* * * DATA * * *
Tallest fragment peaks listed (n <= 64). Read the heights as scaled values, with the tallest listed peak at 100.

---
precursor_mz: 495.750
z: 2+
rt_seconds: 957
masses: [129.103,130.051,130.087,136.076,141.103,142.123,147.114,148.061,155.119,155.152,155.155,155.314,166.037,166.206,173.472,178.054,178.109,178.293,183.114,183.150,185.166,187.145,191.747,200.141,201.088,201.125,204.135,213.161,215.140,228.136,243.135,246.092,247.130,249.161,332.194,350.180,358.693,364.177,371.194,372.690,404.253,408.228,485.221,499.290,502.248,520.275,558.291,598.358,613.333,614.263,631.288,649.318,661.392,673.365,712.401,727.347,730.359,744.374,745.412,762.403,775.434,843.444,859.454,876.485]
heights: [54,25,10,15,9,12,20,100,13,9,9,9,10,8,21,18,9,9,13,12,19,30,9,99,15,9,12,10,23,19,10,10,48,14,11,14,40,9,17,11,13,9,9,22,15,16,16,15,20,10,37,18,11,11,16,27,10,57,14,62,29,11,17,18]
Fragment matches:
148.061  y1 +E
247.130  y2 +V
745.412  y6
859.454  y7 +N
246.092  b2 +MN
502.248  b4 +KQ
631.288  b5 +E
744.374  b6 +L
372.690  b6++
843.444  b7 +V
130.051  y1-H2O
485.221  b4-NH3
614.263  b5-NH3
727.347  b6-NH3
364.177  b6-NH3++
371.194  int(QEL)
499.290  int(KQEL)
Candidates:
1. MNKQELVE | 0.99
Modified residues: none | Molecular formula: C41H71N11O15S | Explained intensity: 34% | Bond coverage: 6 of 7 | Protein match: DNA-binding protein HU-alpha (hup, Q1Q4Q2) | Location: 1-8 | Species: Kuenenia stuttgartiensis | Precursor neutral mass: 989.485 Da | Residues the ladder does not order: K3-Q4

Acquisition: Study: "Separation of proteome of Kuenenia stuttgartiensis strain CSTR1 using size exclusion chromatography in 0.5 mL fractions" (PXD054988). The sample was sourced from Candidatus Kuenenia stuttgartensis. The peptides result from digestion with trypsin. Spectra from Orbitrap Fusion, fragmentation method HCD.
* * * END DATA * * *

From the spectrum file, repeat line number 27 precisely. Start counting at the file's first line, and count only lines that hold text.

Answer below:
1. MNKQELVE | 0.99